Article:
Housed at the Education Development Center, and funded primarily by the U.S. Department of Education, the Center offers technical assistance and other resources to faculty and administrators working to prevent alcohol and drug abuse on their campuses. For example, it provides training and professional development workshops, designs assessment tools, publishes manuals and practical guidelines, and convenes an ongoing meeting of college and university presidents concerned with alcohol abuse.

Hobart and William Smith Colleges
The Alcohol and Other Drug Education Project
www.hws.edu/aca/depts/alcohol

Based on their ongoing work at Hobart and Smith, the Project directors offer workshops, consulting, and curricular materials for those interested in a "social norms" approach to campus alcohol education. (This approach focuses on distinguishing between actual rates of alcohol and drug abuse and students' perceptions of those rates, in order to encourage recognition that most students do not drink heavily).

National Association for Equal Opportunity in Higher Education
HIV/AIDS Program
http://www.nafeo.org/PS/ps.htm

With funding from the CDC, NAFEO has worked for several years to develop AIDS-prevention and peer education programs at over a hundred historically Black colleges and universities (HBCUs), as well as at community-based and governmental organizations. The Program offers technical assistance, leadership training, and some funding for local projects, and it assists in the creation of public health advertising campaigns.

National Association of Student Personnel Administrators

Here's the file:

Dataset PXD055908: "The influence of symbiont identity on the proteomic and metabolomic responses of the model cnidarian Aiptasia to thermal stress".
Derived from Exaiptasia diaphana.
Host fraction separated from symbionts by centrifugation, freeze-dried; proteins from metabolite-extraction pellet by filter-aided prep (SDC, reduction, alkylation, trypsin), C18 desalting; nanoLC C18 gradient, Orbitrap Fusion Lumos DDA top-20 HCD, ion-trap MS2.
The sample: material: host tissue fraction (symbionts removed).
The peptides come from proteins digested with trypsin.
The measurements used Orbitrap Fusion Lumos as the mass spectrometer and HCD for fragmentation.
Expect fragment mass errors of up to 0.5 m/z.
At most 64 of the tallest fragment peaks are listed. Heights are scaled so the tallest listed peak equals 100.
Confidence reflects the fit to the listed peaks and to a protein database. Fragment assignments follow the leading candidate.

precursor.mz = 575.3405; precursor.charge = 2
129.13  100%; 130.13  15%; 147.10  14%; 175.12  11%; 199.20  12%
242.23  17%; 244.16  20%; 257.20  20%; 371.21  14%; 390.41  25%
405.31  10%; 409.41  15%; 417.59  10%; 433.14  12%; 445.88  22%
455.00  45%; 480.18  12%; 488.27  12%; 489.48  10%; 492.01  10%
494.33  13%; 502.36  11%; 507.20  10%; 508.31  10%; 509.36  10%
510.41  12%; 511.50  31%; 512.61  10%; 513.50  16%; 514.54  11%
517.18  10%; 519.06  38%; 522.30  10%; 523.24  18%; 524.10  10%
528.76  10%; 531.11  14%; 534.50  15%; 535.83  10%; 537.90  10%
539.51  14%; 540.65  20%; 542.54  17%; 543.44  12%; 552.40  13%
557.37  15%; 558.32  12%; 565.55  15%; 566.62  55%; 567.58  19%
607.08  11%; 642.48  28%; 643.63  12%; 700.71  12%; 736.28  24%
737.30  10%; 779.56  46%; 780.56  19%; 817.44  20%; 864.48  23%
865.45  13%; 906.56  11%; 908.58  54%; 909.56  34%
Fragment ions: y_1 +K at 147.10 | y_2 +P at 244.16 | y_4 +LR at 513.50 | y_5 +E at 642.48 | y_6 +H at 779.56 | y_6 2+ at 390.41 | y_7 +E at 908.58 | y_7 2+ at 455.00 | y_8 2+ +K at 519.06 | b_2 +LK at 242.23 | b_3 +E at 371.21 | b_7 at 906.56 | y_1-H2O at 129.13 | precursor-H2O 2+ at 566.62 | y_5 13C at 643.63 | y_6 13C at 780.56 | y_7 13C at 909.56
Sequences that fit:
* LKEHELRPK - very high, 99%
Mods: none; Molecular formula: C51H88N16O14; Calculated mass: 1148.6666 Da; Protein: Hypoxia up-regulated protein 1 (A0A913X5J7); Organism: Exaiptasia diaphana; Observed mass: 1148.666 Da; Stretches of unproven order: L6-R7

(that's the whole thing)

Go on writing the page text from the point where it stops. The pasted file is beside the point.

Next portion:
Health Education Leadership Program
www.naspa.org/cdcweb/help.htm

Funded by the CDC, HELP supports faculty and administrators, especially student affairs personnel, in trying to integrate HIV/AIDS-education into the college curriculum. It offers a variety of workshops, consulting, and materials, and it works with model programs on several campuses.

National Group Rides and Designated Drivers
www.saferide.org

Created in 1993, and currently numbering thirty chapters, National GRADD helps colleges and universities to launch "safe ride" programs, providing transportation for students who might otherwise participate in drunk driving. The organization provides various services for new and existing chapters, such as sample needs assessments, descriptions of model programs, and an on-line discussion group.

New York University
Health Education Professional Resources
www.nyu.edu/education/hepr

This Web site is designed specifically for professional health educators, but it compiles various resources that might be useful to anyone interested in designing campus-based health interventions.

Northeastern Illinois University
Network for the Dissemination of Curriculum Infusion
www.neiu.edu/~cinfusi